Ngwe Saung: A Tourist Paradise at the Expense of the Locals

By Nyein Nyein 27 December 2013

NGWE SAUNG, Irrawaddy Division — This stretch of beach was once an untouched coastal area providing livelihoods for local residents with plentiful coconuts, fish and fertile farmland.

But beginning in the early 1990s, the entire populations of seven villages—Bukwelay, Kyauk Kyi, Kyauk Hse, Zee Hmaw, Chaukchaung, Magyi Hmaw and Phone Mg Kyai—were forced to relocate, with little or no compensation.

“This area was full of coconut trees and we were [living] in the jungle till 15 years ago,” said Khin Than, once a resident of Kyaukkyi, in Ngwe Saung.

Here in western Irrawaddy Division, not far from the border of Arakan State, the original residents speak mostly Arakanese and the cuisine of the state just to the north is eaten. The sleepy area now known collectively as Ngwe Saung was unknown to the outside world until companies run by cronies of the Burmese military regime—such as Yuzana, Htoo Trading, Kanbawza and Asia World—began developing hotels, rubber plantations and shrimp farms.

Myanmar, Burma, Ngwe Saung, Irrawaddy, Ayeyarwady, beach, tourism
(08.35.06) A boy carries seafood for sale to tourists on the beach at Ngwe Saung, Irrawaddy Division. (Photo: Nyein Nyein / The Irrawaddy)
(08.35.06) A boy carries seafood for sale to tourists on the beach at Ngwe Saung, Irrawaddy Division. (Photo: Nyein Nyein / The Irrawaddy)

Development has forced the locals into smelly, crowded communities, which were created in the swampy hinterland.

“We were not used to staying in such muddy ground at first,” said San Htay, a former resident of Zee Hmaw village, where the “Sunny Paradise” hotel now stands.

“They [authorities] came to our houses, built around the coconut trees. They took down all our homes early in the rainy season in 2000 and relocated us to the place where we live now,” said the 37-year-old, with a tear in her eye.

“We cannot do anything, we cannot say anything,” she said of the futility of standing up to the authorities in the past.

Ngwe Saung has since then been upgraded to the status of a township in its own right, and can be reached easily from Rangoon, via the division capital of Pathein and a new road. Local and foreign tourists alike are flocking to the beach in increasing numbers.

The beach was the site of sailing events for Burma’s Southeast Asian Games this month. And visitor numbers, as for the whole of Burma’s tourism industry, are expected to keep growing.

The locals claim that they did not get any compensation for their land except small payments for each coconut tree that was in a location where a hotel would be built.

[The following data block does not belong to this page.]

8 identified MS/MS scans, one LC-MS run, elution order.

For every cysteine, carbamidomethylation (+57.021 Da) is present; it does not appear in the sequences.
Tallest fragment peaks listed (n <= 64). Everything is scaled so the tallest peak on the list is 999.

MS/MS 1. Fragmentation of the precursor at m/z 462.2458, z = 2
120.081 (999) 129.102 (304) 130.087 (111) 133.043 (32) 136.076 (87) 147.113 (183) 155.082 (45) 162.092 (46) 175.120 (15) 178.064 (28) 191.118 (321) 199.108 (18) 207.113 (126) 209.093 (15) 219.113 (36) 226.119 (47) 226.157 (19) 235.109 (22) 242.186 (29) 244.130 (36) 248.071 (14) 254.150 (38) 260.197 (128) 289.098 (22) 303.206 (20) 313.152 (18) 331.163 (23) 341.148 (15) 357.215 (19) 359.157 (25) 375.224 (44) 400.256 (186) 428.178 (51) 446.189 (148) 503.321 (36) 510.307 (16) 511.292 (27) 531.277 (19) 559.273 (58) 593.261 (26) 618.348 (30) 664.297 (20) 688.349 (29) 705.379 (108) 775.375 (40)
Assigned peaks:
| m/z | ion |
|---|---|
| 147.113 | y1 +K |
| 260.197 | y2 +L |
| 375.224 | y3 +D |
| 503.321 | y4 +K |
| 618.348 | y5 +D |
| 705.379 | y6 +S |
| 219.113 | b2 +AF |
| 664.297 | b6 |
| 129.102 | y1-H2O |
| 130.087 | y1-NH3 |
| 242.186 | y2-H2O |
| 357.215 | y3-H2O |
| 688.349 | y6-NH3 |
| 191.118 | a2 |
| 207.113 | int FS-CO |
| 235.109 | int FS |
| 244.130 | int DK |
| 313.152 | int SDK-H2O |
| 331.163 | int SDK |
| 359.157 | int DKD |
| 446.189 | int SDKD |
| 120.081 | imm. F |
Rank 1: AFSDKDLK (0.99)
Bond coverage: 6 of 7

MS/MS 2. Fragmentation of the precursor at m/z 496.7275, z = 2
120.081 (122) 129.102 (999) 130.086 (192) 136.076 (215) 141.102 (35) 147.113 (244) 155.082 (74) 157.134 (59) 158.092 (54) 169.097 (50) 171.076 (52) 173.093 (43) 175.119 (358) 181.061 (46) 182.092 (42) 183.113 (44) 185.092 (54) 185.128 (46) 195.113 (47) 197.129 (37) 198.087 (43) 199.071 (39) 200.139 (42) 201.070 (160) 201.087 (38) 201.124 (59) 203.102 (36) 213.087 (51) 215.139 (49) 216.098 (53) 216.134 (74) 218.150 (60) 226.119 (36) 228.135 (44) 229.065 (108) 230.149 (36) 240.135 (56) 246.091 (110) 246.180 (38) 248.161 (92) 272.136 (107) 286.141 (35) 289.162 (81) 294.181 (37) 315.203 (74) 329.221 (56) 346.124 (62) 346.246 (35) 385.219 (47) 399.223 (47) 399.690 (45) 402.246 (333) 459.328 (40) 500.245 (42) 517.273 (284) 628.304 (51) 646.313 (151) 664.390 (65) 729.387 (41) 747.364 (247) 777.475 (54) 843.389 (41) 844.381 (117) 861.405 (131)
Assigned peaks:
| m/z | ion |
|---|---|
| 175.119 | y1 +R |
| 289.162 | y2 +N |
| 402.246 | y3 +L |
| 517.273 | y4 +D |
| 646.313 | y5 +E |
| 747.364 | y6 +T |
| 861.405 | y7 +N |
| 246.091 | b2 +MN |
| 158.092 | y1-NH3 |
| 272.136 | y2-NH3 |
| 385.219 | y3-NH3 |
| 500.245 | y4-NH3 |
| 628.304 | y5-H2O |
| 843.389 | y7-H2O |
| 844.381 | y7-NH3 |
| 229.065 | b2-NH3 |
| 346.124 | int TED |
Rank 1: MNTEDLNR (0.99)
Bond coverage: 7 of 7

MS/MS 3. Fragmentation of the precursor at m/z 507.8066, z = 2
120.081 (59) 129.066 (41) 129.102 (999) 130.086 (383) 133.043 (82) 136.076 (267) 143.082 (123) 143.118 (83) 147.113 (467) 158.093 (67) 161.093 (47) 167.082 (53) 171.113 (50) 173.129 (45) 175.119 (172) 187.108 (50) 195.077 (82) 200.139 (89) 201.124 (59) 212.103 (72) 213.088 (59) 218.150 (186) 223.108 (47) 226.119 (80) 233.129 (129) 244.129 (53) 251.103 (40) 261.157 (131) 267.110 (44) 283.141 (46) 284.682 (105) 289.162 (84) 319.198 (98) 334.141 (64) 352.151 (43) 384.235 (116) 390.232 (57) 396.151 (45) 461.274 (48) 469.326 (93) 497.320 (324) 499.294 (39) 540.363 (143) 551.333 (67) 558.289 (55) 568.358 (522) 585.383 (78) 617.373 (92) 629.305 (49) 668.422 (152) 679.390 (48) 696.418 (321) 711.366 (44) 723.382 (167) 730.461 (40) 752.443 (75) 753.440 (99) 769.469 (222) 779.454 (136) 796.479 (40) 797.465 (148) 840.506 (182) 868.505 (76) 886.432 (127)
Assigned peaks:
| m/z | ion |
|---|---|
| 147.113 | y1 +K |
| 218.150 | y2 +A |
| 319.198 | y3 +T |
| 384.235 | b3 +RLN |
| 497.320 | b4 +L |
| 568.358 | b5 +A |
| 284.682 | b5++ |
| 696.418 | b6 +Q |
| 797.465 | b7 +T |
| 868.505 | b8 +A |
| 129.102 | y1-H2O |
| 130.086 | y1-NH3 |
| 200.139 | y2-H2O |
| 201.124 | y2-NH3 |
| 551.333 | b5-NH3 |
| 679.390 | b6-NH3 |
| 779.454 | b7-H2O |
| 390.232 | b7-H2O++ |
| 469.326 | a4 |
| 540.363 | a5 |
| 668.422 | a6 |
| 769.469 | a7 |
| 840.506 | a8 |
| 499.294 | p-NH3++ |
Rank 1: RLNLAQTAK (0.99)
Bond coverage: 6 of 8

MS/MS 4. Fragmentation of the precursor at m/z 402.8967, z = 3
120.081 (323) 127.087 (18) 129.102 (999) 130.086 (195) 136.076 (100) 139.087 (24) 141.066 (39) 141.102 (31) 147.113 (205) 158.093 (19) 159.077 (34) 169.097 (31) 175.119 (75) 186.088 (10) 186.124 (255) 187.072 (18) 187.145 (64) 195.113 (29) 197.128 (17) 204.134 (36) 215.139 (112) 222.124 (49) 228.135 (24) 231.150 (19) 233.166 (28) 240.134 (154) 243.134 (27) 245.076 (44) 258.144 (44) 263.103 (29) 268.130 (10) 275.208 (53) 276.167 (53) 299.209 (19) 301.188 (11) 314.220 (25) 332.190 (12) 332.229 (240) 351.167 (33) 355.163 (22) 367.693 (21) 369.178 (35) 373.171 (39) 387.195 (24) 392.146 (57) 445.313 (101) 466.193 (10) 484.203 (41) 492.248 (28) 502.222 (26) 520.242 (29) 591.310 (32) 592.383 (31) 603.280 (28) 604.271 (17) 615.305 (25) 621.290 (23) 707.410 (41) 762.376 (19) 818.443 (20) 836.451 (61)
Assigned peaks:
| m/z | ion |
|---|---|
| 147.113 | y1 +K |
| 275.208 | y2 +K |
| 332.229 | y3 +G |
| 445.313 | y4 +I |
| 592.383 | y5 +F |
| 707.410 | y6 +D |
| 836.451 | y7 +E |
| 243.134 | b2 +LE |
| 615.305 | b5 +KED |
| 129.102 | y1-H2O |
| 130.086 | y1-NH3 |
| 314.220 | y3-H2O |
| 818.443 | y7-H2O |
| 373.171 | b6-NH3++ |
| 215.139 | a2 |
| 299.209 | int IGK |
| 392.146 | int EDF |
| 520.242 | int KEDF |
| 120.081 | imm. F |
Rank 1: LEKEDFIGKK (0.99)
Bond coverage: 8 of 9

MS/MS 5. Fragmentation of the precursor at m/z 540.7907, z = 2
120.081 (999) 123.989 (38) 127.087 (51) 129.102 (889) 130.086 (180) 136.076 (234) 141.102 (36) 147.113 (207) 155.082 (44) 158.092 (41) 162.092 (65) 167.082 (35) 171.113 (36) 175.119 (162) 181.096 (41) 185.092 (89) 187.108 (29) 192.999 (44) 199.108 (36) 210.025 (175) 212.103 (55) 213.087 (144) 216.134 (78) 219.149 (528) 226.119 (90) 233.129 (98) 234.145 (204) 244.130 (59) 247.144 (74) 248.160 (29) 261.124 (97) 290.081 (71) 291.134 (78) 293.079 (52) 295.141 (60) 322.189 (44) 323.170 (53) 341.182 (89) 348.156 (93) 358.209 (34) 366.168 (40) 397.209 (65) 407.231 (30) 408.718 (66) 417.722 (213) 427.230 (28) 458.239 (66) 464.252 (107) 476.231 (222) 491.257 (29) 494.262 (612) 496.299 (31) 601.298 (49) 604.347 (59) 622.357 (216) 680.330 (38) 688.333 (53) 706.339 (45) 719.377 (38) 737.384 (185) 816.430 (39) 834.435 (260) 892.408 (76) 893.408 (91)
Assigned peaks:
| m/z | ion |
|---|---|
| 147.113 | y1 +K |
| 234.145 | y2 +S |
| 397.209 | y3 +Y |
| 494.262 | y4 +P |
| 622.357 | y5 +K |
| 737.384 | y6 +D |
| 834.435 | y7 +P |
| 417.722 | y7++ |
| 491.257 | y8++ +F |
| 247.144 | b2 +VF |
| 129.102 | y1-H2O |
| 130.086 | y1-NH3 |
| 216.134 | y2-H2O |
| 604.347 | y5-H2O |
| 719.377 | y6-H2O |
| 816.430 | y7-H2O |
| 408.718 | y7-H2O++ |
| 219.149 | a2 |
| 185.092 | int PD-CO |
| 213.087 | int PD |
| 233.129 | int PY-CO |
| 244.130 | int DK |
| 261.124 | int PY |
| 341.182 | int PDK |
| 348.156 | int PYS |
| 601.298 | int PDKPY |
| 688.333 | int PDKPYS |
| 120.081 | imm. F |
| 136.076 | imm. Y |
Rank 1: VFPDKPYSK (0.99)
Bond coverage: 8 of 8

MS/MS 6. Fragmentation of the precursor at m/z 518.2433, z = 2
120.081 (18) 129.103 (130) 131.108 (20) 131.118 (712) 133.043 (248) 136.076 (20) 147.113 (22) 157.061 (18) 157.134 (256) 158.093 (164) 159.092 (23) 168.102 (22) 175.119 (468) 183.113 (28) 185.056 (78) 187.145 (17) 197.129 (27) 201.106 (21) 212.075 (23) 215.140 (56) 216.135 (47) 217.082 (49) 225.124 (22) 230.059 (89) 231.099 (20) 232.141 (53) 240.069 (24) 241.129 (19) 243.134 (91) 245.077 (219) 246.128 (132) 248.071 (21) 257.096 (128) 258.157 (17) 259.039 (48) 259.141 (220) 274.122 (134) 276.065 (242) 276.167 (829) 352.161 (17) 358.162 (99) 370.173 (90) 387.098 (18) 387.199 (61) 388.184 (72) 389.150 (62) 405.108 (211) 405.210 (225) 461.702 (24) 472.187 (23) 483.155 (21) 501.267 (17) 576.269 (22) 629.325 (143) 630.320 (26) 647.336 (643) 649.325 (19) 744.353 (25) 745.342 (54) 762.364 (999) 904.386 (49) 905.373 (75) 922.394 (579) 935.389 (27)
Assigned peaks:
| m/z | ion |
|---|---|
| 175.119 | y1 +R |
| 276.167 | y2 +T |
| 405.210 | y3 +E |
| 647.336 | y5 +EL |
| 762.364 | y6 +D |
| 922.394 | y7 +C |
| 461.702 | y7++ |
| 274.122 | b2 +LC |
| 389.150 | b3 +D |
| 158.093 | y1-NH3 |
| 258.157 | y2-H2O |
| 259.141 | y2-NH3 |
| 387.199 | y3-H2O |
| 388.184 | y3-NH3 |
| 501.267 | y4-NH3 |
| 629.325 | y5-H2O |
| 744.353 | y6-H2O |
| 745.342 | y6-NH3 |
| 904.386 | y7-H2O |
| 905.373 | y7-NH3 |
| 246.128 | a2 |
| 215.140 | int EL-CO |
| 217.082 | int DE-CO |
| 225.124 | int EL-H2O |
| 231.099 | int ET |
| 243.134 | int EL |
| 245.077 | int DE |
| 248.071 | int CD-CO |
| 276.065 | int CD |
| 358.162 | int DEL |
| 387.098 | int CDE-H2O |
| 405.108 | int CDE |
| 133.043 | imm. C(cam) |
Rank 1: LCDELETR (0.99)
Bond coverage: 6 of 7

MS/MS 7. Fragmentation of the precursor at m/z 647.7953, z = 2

“At that time, we were told to count our coconut trees and bring the number to the village authorities,” said Khin Than, a former resident.

Villagers thought they were being asked to take stock of their trees for tax purposes.

“When we arrived there, the authorities said the government would take the land, so they will give us compensation for our trees,” said San Htay, another local whose family used to have 4 acres of coconut trees.

“We lost a lot. We dared not to say anything,” she added. “The payment at that time was 2,500 kyat [about US$2.50] per coconut tree.”

As well as the loss of their coconut trees and easy access to the plentiful fisheries on the coast, farmland was converted into shrimp farm.

“Our 6 acres of farmland was seized by Yuzana’s Unit (D) shrimp farm,” said San Htay, referring to part of the Yuzana conglomerate, which is run by Union Solidarity and Development Party lawmaker Htay Myint.

Hla Win, manager of the Yuzana shrimp farm, insisted the company had followed all regulations, and had repeatedly answered questions from the authorities about the relocation of farmers.

“I have no authority to talk about this in detail,” he said, adding that higher-ups in the company were responsible for talking about the issue. Staff at Yuzana’s headquarters said they could not comment.

Despite years of locals complaints, little action has been taken to address their concerns.

The confiscation of land and farmland continued until 2005 in Ngwe Saung, with land used by local authorities and for road construction, or converted into rubber plantations and shrimp farms. About 1,000 farmers in all lost their homes, cashew plantations or farmland.

“My 25 acres of cashew trees were set on fire by the Shwe War Myay company in 2005 to make way for a rubber plantation,” said San Shwe.

Only after a year of complaining to the divisional military commander San Shwe and others received compensation for their plantations. His 4 acres of coconut farms and 8 acres of farmland in Phone Mg Kyai village—a former settlement on a small island—were also seized for shrimp farming.

“The authorities seized several hundreds of acres of land by simply looking at the map, and all of our farmland and gardens were amongst the land they wanted,” said San Shwe.

Villagers claim that then divisional military commander General Khin Maung Than, confiscated their land for his own rubber plantation in Taunggatone—land which is now the site of the “Bay of Bengal” hotel.

“No one received compensation,” said San Shwe.

On the mountain road to Ngwe Saung from Pathein, a large part of the seized land is left unused.

In July, the locals sent a letter to President Thein Sein and the Irrawaddy Division chief minister asking that farmland not now being used by the companies is returned to its original occupants.

In Ngwe Saung, some of the villagers returned to their land to plow, but were prosecuted earlier this year for trespassing.

Residents say they have heard assurances they will get some kind of compensation, but no official announcements have been made by the companies or the authorities.